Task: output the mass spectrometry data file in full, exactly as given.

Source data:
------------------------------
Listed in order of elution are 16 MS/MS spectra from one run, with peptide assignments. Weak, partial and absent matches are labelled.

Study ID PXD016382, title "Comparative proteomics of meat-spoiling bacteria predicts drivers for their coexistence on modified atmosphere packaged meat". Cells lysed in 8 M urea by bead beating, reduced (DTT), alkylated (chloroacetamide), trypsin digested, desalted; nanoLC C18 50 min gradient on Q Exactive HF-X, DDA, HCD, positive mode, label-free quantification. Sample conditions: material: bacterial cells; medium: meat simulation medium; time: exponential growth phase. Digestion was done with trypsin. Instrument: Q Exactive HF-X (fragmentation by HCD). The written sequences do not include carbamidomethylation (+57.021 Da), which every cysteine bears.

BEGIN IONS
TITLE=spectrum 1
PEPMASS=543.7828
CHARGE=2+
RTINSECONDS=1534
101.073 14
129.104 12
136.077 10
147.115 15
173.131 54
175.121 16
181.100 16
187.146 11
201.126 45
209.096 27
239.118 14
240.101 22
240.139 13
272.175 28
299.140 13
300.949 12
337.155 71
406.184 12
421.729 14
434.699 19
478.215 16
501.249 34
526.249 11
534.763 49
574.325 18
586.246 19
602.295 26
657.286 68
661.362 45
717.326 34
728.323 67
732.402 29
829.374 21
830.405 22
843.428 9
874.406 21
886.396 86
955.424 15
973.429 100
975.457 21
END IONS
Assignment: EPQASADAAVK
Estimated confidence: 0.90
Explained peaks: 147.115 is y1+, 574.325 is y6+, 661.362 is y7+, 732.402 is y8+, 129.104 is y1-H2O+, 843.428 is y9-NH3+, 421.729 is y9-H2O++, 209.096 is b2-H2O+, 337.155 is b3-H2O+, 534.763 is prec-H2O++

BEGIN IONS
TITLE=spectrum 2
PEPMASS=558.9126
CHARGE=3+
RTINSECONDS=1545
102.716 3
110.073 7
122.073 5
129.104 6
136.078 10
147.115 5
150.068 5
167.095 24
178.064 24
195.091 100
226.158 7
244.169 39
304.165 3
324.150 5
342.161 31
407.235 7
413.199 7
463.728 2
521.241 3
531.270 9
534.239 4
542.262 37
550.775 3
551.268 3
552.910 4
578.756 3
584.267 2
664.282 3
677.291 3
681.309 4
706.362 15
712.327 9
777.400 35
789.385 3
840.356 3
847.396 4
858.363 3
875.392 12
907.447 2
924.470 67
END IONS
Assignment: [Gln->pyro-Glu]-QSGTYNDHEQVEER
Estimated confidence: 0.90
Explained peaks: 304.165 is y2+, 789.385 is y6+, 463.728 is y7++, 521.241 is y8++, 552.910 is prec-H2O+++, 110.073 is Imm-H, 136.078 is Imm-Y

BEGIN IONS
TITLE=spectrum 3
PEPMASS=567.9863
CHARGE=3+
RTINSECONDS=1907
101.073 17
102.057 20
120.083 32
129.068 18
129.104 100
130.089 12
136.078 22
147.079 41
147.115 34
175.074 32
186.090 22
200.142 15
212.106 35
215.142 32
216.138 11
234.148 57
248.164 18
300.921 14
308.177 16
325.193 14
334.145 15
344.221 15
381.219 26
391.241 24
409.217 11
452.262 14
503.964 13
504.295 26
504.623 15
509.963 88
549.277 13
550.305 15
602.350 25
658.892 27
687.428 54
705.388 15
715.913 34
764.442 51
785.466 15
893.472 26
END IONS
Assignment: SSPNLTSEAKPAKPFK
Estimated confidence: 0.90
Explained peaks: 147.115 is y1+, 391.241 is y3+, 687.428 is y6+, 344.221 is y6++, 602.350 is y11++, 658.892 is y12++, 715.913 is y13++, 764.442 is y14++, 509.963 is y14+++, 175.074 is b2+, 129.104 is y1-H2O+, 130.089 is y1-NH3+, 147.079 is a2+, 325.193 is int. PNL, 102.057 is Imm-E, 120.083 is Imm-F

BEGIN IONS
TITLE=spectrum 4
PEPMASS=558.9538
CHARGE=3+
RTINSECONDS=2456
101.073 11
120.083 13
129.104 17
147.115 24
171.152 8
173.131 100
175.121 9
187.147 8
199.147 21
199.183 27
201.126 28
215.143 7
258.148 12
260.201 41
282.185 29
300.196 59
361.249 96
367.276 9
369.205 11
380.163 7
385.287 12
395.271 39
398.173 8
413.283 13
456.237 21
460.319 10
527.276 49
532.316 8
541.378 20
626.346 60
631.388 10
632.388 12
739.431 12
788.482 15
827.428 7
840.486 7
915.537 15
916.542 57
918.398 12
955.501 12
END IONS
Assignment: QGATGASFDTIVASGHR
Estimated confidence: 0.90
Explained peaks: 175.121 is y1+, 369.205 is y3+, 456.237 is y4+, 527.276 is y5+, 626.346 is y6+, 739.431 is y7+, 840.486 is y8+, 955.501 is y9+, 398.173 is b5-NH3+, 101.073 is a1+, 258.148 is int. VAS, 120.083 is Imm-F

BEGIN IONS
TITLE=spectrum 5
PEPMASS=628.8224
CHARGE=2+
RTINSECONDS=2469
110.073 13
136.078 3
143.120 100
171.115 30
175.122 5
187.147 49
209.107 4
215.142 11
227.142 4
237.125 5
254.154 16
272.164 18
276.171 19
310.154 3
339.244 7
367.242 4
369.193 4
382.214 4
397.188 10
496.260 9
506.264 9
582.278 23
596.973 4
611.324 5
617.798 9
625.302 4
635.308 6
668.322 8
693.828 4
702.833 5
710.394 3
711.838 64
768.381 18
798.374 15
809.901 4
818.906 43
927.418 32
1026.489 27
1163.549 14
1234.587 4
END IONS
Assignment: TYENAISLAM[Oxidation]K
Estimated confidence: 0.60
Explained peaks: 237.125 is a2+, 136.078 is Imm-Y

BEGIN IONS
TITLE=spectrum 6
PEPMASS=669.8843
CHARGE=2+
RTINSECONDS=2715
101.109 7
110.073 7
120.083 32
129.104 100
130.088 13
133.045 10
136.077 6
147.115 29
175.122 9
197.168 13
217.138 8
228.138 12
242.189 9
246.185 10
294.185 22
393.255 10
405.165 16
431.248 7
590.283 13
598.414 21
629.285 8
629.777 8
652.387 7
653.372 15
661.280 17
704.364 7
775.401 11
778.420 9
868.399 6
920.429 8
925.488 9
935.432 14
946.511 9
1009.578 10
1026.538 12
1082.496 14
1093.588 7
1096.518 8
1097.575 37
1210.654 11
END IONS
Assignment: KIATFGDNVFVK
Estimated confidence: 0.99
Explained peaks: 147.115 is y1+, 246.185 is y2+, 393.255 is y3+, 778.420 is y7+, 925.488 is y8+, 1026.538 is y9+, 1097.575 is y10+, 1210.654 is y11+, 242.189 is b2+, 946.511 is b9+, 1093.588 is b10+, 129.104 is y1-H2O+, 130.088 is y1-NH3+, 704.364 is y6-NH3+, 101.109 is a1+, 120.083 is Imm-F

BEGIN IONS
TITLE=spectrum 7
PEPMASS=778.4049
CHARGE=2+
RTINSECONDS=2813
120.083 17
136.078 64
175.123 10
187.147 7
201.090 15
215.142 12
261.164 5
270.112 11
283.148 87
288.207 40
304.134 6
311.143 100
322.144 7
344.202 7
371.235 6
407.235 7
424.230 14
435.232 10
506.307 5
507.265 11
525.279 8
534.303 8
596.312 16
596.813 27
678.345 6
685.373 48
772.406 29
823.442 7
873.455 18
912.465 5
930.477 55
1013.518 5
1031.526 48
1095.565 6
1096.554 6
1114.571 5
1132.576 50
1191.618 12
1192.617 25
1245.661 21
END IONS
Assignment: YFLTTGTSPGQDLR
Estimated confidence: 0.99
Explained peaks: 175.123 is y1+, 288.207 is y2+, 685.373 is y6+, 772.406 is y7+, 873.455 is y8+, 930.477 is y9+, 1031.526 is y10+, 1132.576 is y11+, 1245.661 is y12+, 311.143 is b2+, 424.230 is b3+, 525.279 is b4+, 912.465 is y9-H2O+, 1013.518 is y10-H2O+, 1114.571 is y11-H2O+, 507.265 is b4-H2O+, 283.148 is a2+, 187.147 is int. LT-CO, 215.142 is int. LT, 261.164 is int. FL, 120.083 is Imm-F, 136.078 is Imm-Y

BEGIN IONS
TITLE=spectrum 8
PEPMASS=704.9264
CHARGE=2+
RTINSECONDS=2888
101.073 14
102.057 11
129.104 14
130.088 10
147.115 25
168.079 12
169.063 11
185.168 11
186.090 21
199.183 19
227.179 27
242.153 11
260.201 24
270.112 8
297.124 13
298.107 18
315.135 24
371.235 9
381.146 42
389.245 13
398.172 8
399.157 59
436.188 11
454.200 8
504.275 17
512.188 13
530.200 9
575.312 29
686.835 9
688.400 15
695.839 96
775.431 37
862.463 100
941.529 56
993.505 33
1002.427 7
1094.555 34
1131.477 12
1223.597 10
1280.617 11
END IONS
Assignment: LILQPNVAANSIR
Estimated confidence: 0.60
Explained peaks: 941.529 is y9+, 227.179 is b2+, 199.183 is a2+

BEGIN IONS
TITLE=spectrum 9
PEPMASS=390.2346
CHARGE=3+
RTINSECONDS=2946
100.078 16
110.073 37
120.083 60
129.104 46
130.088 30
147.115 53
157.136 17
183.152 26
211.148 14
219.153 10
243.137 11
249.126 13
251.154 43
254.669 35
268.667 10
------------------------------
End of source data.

Listed in order of elution are 16 MS/MS spectra from one run, with peptide assignments. Weak, partial and absent matches are labelled.

Study ID PXD016382, title "Comparative proteomics of meat-spoiling bacteria predicts drivers for their coexistence on modified atmosphere packaged meat". Cells lysed in 8 M urea by bead beating, reduced (DTT), alkylated (chloroacetamide), trypsin digested, desalted; nanoLC C18 50 min gradient on Q Exactive HF-X, DDA, HCD, positive mode, label-free quantification. Sample conditions: material: bacterial cells; medium: meat simulation medium; time: exponential growth phase. Digestion was done with trypsin. Instrument: Q Exactive HF-X (fragmentation by HCD). The written sequences do not include carbamidomethylation (+57.021 Da), which every cysteine bears.

BEGIN IONS
TITLE=spectrum 1
PEPMASS=543.7828
CHARGE=2+
RTINSECONDS=1534
101.073 14
129.104 12
136.077 10
147.115 15
173.131 54
175.121 16
181.100 16
187.146 11
201.126 45
209.096 27
239.118 14
240.101 22
240.139 13
272.175 28
299.140 13
300.949 12
337.155 71
406.184 12
421.729 14
434.699 19
478.215 16
501.249 34
526.249 11
534.763 49
574.325 18
586.246 19
602.295 26
657.286 68
661.362 45
717.326 34
728.323 67
732.402 29
829.374 21
830.405 22
843.428 9
874.406 21
886.396 86
955.424 15
973.429 100
975.457 21
END IONS
Assignment: EPQASADAAVK
Estimated confidence: 0.90
Explained peaks: 147.115 is y1+, 574.325 is y6+, 661.362 is y7+, 732.402 is y8+, 129.104 is y1-H2O+, 843.428 is y9-NH3+, 421.729 is y9-H2O++, 209.096 is b2-H2O+, 337.155 is b3-H2O+, 534.763 is prec-H2O++

BEGIN IONS
TITLE=spectrum 2
PEPMASS=558.9126
CHARGE=3+
RTINSECONDS=1545
102.716 3
110.073 7
122.073 5
129.104 6
136.078 10
147.115 5
150.068 5
167.095 24
178.064 24
195.091 100
226.158 7
244.169 39
304.165 3
324.150 5
342.161 31
407.235 7
413.199 7
463.728 2
521.241 3
531.270 9
534.239 4
542.262 37
550.775 3
551.268 3
552.910 4
578.756 3
584.267 2
664.282 3
677.291 3
681.309 4
706.362 15
712.327 9
777.400 35
789.385 3
840.356 3
847.396 4
858.363 3
875.392 12
907.447 2
924.470 67
END IONS
Assignment: [Gln->pyro-Glu]-QSGTYNDHEQVEER
Estimated confidence: 0.90
Explained peaks: 304.165 is y2+, 789.385 is y6+, 463.728 is y7++, 521.241 is y8++, 552.910 is prec-H2O+++, 110.073 is Imm-H, 136.078 is Imm-Y

BEGIN IONS
TITLE=spectrum 3
PEPMASS=567.9863
CHARGE=3+
RTINSECONDS=1907
101.073 17
102.057 20
120.083 32
129.068 18
129.104 100
130.089 12
136.078 22
147.079 41
147.115 34
175.074 32
186.090 22
200.142 15
212.106 35
215.142 32
216.138 11
234.148 57
248.164 18
300.921 14
308.177 16
325.193 14
334.145 15
344.221 15
381.219 26
391.241 24
409.217 11
452.262 14
503.964 13
504.295 26
504.623 15
509.963 88
549.277 13
550.305 15
602.350 25
658.892 27
687.428 54
705.388 15
715.913 34
764.442 51
785.466 15
893.472 26
END IONS
Assignment: SSPNLTSEAKPAKPFK
Estimated confidence: 0.90
Explained peaks: 147.115 is y1+, 391.241 is y3+, 687.428 is y6+, 344.221 is y6++, 602.350 is y11++, 658.892 is y12++, 715.913 is y13++, 764.442 is y14++, 509.963 is y14+++, 175.074 is b2+, 129.104 is y1-H2O+, 130.089 is y1-NH3+, 147.079 is a2+, 325.193 is int. PNL, 102.057 is Imm-E, 120.083 is Imm-F

BEGIN IONS
TITLE=spectrum 4
PEPMASS=558.9538
CHARGE=3+
RTINSECONDS=2456
101.073 11
120.083 13
129.104 17
147.115 24
171.152 8
173.131 100
175.121 9
187.147 8
199.147 21
199.183 27
201.126 28
215.143 7
258.148 12
260.201 41
282.185 29
300.196 59
361.249 96
367.276 9
369.205 11
380.163 7
385.287 12
395.271 39
398.173 8
413.283 13
456.237 21
460.319 10
527.276 49
532.316 8
541.378 20
626.346 60
631.388 10
632.388 12
739.431 12
788.482 15
827.428 7
840.486 7
915.537 15
916.542 57
918.398 12
955.501 12
END IONS
Assignment: QGATGASFDTIVASGHR
Estimated confidence: 0.90
Explained peaks: 175.121 is y1+, 369.205 is y3+, 456.237 is y4+, 527.276 is y5+, 626.346 is y6+, 739.431 is y7+, 840.486 is y8+, 955.501 is y9+, 398.173 is b5-NH3+, 101.073 is a1+, 258.148 is int. VAS, 120.083 is Imm-F

BEGIN IONS
TITLE=spectrum 5
PEPMASS=628.8224
CHARGE=2+
RTINSECONDS=2469
110.073 13
136.078 3
143.120 100
171.115 30
175.122 5
187.147 49
209.107 4
215.142 11
227.142 4
237.125 5
254.154 16
272.164 18
276.171 19
310.154 3
339.244 7
367.242 4
369.193 4
382.214 4
397.188 10
496.260 9
506.264 9
582.278 23
596.973 4
611.324 5
617.798 9
625.302 4
635.308 6
668.322 8
693.828 4
702.833 5
710.394 3
711.838 64
768.381 18
798.374 15
809.901 4
818.906 43
927.418 32
1026.489 27
1163.549 14
1234.587 4
END IONS
Assignment: TYENAISLAM[Oxidation]K
Estimated confidence: 0.60
Explained peaks: 237.125 is a2+, 136.078 is Imm-Y

BEGIN IONS
TITLE=spectrum 6
PEPMASS=669.8843
CHARGE=2+
RTINSECONDS=2715
101.109 7
110.073 7
120.083 32
129.104 100
130.088 13
133.045 10
136.077 6
147.115 29
175.122 9
197.168 13
217.138 8
228.138 12
242.189 9
246.185 10
294.185 22
393.255 10
405.165 16
431.248 7
590.283 13
598.414 21
629.285 8
629.777 8
652.387 7
653.372 15
661.280 17
704.364 7
775.401 11
778.420 9
868.399 6
920.429 8
925.488 9
935.432 14
946.511 9
1009.578 10
1026.538 12
1082.496 14
1093.588 7
1096.518 8
1097.575 37
1210.654 11
END IONS
Assignment: KIATFGDNVFVK
Estimated confidence: 0.99
Explained peaks: 147.115 is y1+, 246.185 is y2+, 393.255 is y3+, 778.420 is y7+, 925.488 is y8+, 1026.538 is y9+, 1097.575 is y10+, 1210.654 is y11+, 242.189 is b2+, 946.511 is b9+, 1093.588 is b10+, 129.104 is y1-H2O+, 130.088 is y1-NH3+, 704.364 is y6-NH3+, 101.109 is a1+, 120.083 is Imm-F

BEGIN IONS
TITLE=spectrum 7
PEPMASS=778.4049
CHARGE=2+
RTINSECONDS=2813
120.083 17
136.078 64
175.123 10
187.147 7
201.090 15
215.142 12
261.164 5
270.112 11
283.148 87
288.207 40
304.134 6
311.143 100
322.144 7
344.202 7
371.235 6
407.235 7
424.230 14
435.232 10
506.307 5
507.265 11
525.279 8
534.303 8
596.312 16
596.813 27
678.345 6
685.373 48
772.406 29
823.442 7
873.455 18
912.465 5
930.477 55
1013.518 5
1031.526 48
1095.565 6
1096.554 6
1114.571 5
1132.576 50
1191.618 12
1192.617 25
1245.661 21
END IONS
Assignment: YFLTTGTSPGQDLR
Estimated confidence: 0.99
Explained peaks: 175.123 is y1+, 288.207 is y2+, 685.373 is y6+, 772.406 is y7+, 873.455 is y8+, 930.477 is y9+, 1031.526 is y10+, 1132.576 is y11+, 1245.661 is y12+, 311.143 is b2+, 424.230 is b3+, 525.279 is b4+, 912.465 is y9-H2O+, 1013.518 is y10-H2O+, 1114.571 is y11-H2O+, 507.265 is b4-H2O+, 283.148 is a2+, 187.147 is int. LT-CO, 215.142 is int. LT, 261.164 is int. FL, 120.083 is Imm-F, 136.078 is Imm-Y

BEGIN IONS
TITLE=spectrum 8
PEPMASS=704.9264
CHARGE=2+
RTINSECONDS=2888
101.073 14
102.057 11
129.104 14
130.088 10
147.115 25
168.079 12
169.063 11
185.168 11
186.090 21
199.183 19
227.179 27
242.153 11
260.201 24
270.112 8
297.124 13
298.107 18
315.135 24
371.235 9
381.146 42
389.245 13
398.172 8
399.157 59
436.188 11
454.200 8
504.275 17
512.188 13
530.200 9
575.312 29
686.835 9
688.400 15
695.839 96
775.431 37
862.463 100
941.529 56
993.505 33
1002.427 7
1094.555 34
1131.477 12
1223.597 10
1280.617 11
END IONS
Assignment: LILQPNVAANSIR
Estimated confidence: 0.60
Explained peaks: 941.529 is y9+, 227.179 is b2+, 199.183 is a2+

BEGIN IONS
TITLE=spectrum 9
PEPMASS=390.2346
CHARGE=3+
RTINSECONDS=2946
100.078 16
110.073 37
120.083 60
129.104 46
130.088 30
147.115 53
157.136 17
183.152 26
211.148 14
219.153 10
243.137 11
249.126 13
251.154 43
254.669 35
268.667 10